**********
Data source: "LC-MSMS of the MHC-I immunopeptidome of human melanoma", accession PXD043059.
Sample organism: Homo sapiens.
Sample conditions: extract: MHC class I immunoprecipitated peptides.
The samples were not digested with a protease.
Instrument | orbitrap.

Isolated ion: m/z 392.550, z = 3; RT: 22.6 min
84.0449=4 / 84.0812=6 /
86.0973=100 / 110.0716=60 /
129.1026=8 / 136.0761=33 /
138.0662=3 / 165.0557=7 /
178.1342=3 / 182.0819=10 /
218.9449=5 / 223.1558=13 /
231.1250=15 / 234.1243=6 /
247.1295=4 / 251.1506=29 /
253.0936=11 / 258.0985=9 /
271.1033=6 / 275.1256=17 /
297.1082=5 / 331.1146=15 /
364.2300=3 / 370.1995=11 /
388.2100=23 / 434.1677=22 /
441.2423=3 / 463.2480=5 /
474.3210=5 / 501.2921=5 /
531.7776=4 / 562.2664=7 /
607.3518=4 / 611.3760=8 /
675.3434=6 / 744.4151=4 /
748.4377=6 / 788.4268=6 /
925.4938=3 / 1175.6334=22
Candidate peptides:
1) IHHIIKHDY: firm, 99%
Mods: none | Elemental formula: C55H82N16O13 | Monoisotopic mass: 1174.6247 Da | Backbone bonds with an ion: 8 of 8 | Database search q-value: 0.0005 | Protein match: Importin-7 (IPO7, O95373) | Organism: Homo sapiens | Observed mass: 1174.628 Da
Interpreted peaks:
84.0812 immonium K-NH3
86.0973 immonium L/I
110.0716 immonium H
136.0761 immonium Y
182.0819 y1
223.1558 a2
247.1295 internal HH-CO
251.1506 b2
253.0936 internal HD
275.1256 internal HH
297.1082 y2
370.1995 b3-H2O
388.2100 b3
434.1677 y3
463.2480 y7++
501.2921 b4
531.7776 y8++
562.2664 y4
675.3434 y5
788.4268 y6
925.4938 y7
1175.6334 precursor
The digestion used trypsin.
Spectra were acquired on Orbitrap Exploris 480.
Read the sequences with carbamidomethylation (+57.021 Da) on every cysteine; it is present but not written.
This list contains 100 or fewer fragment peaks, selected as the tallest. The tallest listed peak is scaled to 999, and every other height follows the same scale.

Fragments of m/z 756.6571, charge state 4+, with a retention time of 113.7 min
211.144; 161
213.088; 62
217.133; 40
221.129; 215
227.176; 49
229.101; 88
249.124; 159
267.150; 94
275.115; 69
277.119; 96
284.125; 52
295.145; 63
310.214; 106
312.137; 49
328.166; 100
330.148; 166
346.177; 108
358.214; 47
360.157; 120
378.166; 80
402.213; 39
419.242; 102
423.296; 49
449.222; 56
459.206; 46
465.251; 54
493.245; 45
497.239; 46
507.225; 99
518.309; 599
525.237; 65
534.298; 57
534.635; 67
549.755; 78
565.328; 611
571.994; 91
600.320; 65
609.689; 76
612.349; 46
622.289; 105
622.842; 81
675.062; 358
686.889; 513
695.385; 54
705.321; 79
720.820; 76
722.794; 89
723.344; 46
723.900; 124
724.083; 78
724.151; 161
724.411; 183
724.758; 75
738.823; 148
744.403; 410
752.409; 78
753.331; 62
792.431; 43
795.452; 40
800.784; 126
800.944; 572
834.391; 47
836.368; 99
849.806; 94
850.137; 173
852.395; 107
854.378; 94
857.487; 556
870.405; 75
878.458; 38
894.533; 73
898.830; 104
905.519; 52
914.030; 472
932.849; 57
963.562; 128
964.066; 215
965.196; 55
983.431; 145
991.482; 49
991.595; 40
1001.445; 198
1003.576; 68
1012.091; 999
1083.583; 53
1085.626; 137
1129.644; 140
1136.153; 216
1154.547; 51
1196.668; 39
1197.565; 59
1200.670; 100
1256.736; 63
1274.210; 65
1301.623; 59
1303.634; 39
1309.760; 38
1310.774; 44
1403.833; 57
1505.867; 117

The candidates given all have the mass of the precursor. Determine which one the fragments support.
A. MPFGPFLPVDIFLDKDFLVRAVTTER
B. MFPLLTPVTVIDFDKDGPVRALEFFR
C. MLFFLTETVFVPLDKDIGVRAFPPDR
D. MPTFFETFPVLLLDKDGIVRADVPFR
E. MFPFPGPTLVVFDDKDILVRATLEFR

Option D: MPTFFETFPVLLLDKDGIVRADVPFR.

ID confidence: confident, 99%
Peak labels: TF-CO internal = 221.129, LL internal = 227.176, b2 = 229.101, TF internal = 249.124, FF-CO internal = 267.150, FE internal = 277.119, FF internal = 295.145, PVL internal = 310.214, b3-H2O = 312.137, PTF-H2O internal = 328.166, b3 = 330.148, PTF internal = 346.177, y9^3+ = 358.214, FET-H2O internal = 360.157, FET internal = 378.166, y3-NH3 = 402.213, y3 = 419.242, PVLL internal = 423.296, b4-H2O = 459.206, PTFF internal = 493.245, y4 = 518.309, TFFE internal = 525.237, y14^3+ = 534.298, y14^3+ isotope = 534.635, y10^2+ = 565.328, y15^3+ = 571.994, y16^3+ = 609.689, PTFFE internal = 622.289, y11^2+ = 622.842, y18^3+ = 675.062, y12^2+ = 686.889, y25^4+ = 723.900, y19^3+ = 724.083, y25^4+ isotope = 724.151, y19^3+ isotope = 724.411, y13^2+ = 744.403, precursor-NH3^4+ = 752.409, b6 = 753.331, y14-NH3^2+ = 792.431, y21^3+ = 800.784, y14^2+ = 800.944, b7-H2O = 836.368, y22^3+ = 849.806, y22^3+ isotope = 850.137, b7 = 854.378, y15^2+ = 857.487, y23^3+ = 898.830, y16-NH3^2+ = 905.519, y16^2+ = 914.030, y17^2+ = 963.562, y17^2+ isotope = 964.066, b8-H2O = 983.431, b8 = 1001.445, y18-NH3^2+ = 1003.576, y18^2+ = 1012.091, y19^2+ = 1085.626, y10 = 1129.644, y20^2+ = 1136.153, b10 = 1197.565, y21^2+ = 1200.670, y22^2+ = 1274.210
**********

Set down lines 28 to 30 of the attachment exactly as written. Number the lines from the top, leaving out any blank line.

1) IHHIIKHDY: firm, 99%
Mods: none | Elemental formula: C55H82N16O13 | Monoisotopic mass: 1174.6247 Da | Backbone bonds with an ion: 8 of 8 | Database search q-value: 0.0005 | Protein match: Importin-7 (IPO7, O95373) | Organism: Homo sapiens | Observed mass: 1174.628 Da
Interpreted peaks: